As mentioned in my previous post, I am working on a book about a teen girl who is horrendously bullied at school because of her lack of confidence and timidity. Things start to change when black cats start to turn up in her life almost everywhere she looks.
Where did I get the idea of black cats hanging out on someone’s porch or crossing their path on the way home from school?
I initially came up with the idea nearly 20 years ago, when I was 15 and living in a small town outside of Albany, New York. I was living in that place for a couple of years, and towards the end of my time there, there was this black cat that used to hang around in our backyard.
I remember when I first saw it. I was sitting in the den, watching TV one evening, when something caught my eye. I turned to look at the sliding glass doors that led to the backyard, and saw this beautiful, plump black cat sitting at the door, peering into the house.
At first I was surprised, because who expects to find a cat being all nosy by looking into someone’s house? But I softened up when I saw how the cat looked curious about what was going on in our house. Seriously, it looked genuinely interested in the happenings inside! It also had these big greenish-yellow eyes that looked so gentle. It seemed like a very friendly cat.
I didn’t open the door to pet the cat because I didn’t want to scare it away, nor have it think it was allowed inside our house. Besides, the cat seemed quite at peace watching me watching TV.
Over the next few weeks, the cat came back a couple more times. It was a house cat with a collar. So clearly, its owner was allowing it to wander the area, and be true to a cat’s hunting ways.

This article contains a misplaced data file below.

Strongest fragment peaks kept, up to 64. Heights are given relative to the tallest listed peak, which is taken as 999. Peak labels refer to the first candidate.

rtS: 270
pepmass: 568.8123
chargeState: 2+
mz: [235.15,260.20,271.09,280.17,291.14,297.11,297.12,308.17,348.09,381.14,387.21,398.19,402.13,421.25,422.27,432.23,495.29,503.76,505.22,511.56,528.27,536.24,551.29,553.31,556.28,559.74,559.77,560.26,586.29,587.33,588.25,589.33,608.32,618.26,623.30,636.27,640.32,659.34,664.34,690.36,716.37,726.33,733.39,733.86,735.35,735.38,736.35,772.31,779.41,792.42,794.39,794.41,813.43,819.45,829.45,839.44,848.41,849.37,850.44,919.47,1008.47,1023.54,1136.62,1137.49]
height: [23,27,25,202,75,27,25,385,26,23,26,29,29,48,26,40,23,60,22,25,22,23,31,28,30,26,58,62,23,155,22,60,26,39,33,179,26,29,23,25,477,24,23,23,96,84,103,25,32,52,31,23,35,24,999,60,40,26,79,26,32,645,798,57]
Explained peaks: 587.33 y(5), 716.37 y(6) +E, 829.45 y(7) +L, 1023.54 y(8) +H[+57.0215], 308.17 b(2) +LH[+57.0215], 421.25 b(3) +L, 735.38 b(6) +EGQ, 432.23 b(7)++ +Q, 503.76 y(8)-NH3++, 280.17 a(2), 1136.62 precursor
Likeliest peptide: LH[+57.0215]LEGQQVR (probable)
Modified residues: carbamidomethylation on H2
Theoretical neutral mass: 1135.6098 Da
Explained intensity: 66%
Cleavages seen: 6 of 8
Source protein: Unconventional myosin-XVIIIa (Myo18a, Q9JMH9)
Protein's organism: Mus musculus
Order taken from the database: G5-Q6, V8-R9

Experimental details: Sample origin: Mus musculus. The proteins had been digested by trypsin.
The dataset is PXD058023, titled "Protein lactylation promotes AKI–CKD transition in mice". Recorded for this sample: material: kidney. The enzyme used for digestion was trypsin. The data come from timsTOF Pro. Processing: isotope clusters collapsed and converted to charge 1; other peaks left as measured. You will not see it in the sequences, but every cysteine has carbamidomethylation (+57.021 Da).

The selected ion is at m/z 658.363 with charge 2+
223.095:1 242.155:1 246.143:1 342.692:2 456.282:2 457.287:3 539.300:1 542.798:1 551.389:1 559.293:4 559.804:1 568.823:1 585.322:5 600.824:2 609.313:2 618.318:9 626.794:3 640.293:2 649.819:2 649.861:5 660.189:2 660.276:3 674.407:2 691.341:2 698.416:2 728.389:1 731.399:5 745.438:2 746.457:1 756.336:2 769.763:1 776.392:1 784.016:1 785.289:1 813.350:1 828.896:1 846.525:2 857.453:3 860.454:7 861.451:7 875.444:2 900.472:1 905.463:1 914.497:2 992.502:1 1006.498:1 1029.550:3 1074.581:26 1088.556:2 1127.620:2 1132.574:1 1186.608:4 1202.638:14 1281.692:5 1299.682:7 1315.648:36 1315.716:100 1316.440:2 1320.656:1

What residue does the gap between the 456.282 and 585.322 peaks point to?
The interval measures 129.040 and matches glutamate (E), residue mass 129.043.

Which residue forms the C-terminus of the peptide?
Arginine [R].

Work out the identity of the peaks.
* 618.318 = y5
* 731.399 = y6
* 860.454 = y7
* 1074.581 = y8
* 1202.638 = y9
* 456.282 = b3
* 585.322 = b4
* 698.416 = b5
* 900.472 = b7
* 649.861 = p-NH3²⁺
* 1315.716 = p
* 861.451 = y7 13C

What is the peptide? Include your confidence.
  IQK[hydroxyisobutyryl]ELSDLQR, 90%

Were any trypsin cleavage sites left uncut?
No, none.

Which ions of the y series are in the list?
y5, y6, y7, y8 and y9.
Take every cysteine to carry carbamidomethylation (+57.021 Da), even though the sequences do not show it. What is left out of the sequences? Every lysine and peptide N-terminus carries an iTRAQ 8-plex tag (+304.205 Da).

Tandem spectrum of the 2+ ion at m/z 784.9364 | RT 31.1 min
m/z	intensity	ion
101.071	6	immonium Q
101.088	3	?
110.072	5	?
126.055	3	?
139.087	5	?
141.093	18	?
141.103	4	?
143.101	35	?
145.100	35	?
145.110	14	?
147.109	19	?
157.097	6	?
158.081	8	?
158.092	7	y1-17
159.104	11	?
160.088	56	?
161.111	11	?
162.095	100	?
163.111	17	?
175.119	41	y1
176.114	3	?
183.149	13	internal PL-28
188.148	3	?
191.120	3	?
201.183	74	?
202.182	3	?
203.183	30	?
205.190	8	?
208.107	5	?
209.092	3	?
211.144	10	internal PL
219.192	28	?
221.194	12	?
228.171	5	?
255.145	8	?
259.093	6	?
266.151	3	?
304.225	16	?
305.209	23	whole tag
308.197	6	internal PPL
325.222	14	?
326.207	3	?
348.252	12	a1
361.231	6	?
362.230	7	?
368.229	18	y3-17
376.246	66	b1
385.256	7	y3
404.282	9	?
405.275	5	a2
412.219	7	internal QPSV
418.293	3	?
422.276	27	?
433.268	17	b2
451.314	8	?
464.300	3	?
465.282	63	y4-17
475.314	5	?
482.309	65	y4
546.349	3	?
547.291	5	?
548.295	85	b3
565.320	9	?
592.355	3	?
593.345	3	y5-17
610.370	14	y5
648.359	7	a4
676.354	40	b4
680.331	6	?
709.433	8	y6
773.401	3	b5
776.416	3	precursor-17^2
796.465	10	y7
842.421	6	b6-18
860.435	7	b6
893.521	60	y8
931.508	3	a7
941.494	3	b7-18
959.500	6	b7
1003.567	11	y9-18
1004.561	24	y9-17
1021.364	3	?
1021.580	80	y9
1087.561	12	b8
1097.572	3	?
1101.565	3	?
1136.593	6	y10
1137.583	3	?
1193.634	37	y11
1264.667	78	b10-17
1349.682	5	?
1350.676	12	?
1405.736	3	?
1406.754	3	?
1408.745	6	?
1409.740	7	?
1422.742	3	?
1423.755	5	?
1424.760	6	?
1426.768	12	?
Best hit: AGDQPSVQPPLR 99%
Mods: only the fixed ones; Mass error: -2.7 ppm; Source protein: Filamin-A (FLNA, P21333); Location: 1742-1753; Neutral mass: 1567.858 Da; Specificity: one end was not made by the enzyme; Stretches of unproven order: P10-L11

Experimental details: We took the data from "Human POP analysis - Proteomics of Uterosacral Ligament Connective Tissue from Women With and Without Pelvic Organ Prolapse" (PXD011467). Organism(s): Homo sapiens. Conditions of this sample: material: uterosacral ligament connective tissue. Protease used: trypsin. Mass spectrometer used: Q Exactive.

About a month later, my parents and I moved back to Staten Island, and I obviously never saw that cat again. But I never forgot it. I actually was inspired to write a piece about a girl who lived in the foster care system who was rescued by the magical cats – who actually shapeshifted into gorgeous boys, lol!
I thought about writing such a story as a full length novel, but I figured one about a teen girl abused and passed from one foster home to another was a little too depressing. In addition, my first book is about relationship violence and I don’t want it to seem like abuse is the theme for all my books (although bullying is a form of abuse, but that’s a different topic).
So I chose instead to write about bullying because it is definitely an issue that needs to be addressed. And black cats are the perfect star for this book, tentatively called, “The Cats”. After all, black cats had been tormented for centuries for being associated with witchcraft and bad luck. Even today, black cats are less likely to be adopted compared to other cats, and supposedly, they are still tormented for satanic rituals these days.
But black cats are also associated with good luck. In the U.K., if a black cat crosses your path, it gives you good luck. Sailors used such cats for a good voyage. Even the Japanese see these beautiful cats as carriers of good luck.
It seems like black cats are a good symbol of things not being so bad as they seem. Which gives good prelude to what “The Cats” will be about!